Data Points

By Zachary Block '99 / March / April 2004
June 15th, 2007

The Meaning of Fat

Are women punished for being overweight? That’s the hypothesis of a new study that links obesity in retirement-age women to lower net worth. Fat men of the same age were more likely to be wealthy than lean men of a similar age, according to the study in the January Research on Aging. “In this cohort of men, higher body mass might be a resource itself in the accumulation of wealth … and/or an outcome of success,” the researchers, including Brown medical student Laura Wheeler, write. “In this cohort of women, however, higher body mass might be a symbol of weakness and/or social undesirability and thereby might limit access to means of accumulation of wealth.”

Proust Was Right

It wasn’t the sight of his beloved madeleine but its smell that sent Proust reeling back to his childhood. Now a group of Brown scientists, led by Assistant Visiting Professor of Psychology Rachel Herz, has documented neurological evidence of odor’s emotional power. Writing in a recent issue of Neuropsychologia, the researchers found significantly greater activity in two regions of the brain associated with emotion and memory when a group of women was exposed to personally significant odors than when the women were presented with related visual cues or other scents. The experiment involved five women who attached positive memories to the sight and scent of a specific perfume.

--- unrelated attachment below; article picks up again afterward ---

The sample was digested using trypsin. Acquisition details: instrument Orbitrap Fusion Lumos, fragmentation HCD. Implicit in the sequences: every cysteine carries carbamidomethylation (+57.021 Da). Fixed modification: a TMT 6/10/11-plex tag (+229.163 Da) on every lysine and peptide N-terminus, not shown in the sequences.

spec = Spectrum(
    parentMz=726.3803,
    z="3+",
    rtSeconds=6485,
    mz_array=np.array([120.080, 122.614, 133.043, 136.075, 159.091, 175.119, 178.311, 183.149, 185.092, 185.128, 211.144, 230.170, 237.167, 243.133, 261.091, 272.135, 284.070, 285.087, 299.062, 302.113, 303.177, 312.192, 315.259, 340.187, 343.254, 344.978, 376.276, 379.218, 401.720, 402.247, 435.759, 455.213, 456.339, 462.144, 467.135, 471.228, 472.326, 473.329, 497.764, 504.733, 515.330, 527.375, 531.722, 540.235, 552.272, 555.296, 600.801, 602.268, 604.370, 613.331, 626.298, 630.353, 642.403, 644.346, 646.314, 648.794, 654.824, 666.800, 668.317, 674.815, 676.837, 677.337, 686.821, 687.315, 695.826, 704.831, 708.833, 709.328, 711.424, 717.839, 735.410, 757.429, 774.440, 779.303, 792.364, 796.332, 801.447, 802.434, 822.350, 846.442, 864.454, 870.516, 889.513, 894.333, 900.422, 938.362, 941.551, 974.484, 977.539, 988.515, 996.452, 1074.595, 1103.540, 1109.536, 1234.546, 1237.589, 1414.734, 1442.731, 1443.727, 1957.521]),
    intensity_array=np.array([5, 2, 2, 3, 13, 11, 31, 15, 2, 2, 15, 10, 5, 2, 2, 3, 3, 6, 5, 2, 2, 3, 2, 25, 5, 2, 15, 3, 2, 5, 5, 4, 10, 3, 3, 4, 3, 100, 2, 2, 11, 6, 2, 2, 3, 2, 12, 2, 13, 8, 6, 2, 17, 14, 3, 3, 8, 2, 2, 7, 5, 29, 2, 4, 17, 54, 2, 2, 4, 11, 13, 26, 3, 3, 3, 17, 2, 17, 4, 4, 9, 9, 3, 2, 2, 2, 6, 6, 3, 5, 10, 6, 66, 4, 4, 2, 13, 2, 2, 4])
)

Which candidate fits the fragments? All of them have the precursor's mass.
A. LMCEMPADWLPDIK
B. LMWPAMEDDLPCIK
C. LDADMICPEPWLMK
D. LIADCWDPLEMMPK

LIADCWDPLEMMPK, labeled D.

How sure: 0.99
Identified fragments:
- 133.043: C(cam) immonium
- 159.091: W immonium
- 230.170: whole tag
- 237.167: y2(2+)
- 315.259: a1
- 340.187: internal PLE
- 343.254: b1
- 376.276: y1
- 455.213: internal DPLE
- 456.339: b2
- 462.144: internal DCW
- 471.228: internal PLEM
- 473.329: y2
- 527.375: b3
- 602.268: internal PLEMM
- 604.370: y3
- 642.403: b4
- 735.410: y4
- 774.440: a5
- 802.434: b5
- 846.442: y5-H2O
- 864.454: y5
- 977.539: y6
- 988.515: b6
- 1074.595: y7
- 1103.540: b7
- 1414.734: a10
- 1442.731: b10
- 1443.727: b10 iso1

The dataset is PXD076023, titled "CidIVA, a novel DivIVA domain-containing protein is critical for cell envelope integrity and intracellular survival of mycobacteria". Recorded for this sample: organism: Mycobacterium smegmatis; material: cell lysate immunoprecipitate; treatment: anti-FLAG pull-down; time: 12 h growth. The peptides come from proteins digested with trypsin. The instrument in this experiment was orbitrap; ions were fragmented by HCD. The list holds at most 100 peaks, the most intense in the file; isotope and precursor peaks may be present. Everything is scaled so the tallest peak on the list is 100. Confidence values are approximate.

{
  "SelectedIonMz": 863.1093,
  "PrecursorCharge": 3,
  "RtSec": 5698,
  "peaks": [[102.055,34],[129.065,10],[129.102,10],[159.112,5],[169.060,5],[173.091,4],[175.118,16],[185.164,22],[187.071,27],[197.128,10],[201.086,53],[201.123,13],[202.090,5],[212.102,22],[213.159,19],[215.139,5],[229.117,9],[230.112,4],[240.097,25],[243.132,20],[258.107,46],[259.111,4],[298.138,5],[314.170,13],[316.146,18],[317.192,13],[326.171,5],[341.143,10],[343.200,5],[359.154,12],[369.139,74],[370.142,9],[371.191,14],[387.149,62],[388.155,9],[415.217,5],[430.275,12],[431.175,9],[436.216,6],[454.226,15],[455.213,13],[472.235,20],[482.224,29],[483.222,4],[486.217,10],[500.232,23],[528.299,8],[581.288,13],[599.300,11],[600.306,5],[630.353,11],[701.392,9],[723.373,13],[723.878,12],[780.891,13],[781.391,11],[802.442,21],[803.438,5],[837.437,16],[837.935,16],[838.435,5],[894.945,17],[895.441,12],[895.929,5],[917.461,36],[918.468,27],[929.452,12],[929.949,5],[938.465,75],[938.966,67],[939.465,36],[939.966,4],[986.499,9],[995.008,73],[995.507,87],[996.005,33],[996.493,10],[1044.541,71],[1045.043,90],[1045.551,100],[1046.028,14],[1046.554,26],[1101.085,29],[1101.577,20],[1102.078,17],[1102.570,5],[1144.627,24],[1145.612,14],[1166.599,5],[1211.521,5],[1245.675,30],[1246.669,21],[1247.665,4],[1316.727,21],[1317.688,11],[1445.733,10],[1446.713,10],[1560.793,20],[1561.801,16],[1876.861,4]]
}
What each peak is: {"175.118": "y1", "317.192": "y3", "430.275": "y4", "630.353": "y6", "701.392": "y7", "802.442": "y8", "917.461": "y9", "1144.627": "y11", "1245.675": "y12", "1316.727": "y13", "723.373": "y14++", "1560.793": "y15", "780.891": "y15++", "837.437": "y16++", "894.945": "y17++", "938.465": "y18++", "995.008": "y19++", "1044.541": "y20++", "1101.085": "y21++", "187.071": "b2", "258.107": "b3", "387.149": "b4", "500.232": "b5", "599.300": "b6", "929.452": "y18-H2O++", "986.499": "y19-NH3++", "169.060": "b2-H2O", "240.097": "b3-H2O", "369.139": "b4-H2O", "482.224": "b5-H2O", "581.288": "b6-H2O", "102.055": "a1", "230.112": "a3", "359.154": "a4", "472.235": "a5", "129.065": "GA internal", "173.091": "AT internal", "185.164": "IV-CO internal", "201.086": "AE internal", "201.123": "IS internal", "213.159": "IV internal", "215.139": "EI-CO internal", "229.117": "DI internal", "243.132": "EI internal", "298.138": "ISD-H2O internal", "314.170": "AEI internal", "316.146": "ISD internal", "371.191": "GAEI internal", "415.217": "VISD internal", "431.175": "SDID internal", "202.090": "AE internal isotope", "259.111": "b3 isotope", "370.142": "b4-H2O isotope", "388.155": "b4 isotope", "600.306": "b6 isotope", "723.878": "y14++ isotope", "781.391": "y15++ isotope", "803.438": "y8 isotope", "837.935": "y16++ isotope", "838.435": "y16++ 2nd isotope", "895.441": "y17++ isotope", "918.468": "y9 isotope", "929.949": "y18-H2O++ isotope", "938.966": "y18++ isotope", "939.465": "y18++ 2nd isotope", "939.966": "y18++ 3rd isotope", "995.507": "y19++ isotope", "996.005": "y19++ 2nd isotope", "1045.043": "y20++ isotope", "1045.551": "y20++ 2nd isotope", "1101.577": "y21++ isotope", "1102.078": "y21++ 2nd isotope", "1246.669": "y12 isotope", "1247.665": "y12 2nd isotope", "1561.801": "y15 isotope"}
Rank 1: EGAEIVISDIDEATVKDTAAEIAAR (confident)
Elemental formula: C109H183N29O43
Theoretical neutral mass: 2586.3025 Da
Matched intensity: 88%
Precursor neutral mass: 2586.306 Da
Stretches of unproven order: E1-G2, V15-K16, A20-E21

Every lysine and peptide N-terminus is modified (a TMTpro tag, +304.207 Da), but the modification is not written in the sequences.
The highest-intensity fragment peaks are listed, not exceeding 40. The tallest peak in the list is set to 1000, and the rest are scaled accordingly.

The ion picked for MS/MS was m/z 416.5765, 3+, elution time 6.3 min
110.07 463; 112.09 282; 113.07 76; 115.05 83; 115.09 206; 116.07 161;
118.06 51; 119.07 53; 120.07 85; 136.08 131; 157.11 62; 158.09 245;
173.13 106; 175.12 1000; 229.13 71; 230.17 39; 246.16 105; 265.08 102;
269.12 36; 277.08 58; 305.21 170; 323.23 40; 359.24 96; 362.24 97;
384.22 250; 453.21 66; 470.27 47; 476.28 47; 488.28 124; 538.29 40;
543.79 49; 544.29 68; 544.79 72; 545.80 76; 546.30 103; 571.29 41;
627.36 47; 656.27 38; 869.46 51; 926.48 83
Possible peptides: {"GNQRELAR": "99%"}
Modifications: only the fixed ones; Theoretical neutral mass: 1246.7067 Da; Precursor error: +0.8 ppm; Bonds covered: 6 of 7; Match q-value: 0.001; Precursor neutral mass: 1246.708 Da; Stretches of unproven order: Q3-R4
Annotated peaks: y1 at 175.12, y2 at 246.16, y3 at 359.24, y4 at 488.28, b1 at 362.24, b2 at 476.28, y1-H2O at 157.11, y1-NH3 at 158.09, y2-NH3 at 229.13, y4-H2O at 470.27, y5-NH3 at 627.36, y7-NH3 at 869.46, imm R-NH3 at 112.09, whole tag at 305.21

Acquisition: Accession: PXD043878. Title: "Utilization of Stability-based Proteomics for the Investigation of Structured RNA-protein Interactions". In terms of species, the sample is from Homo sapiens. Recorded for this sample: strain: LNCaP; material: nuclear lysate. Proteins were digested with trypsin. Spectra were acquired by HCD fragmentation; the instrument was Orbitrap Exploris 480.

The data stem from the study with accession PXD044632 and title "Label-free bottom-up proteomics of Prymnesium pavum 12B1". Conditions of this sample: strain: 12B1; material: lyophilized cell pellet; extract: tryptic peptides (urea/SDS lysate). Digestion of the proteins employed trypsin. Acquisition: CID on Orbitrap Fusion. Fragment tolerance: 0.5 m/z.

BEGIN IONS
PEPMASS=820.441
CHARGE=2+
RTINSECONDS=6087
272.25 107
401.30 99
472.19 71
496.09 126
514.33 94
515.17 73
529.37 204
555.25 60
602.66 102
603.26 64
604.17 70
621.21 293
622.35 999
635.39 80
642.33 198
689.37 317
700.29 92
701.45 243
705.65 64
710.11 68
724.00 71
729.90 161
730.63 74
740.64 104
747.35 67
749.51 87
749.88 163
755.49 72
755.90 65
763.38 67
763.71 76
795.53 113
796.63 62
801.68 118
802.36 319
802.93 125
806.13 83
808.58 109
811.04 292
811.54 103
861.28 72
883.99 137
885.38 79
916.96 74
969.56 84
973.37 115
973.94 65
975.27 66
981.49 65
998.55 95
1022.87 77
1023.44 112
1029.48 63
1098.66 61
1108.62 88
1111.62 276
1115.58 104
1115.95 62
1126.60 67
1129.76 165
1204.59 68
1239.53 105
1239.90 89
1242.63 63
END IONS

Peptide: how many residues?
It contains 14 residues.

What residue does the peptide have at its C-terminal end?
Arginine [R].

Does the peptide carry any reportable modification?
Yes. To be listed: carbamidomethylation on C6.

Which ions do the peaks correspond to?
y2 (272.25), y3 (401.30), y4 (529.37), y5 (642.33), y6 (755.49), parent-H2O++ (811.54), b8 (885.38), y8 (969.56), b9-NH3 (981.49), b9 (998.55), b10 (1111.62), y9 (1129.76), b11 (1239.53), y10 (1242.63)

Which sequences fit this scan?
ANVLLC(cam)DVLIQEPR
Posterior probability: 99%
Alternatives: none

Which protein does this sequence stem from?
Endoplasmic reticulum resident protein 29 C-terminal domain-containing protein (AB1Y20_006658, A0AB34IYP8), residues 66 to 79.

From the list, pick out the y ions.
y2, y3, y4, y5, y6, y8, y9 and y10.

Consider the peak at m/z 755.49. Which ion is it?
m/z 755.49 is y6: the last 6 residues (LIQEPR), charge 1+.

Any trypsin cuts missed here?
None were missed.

Remember the Y2K scare? Some people reacted to the end of the twentieth century by building shelters and stocking up on food, while others did … nothing. According to a study of Y2K attitudes conducted by former Brown postdoc Benjamin Rodriguez and colleagues at the Catholic University of America, women were much more likely than men to both express anxiety over Y2K-related problems and prepare for potential calamities. “It might have something to do with women’s perceptions of societal responsibility,” says Rodriguez, who is now an assistant professor at Southern Illinois University. “Women [are socialized to] have more things to be concerned about, taking care of their families, taking care of their homes.” The results were published in the January Computers in Human Behavior.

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March / April 2004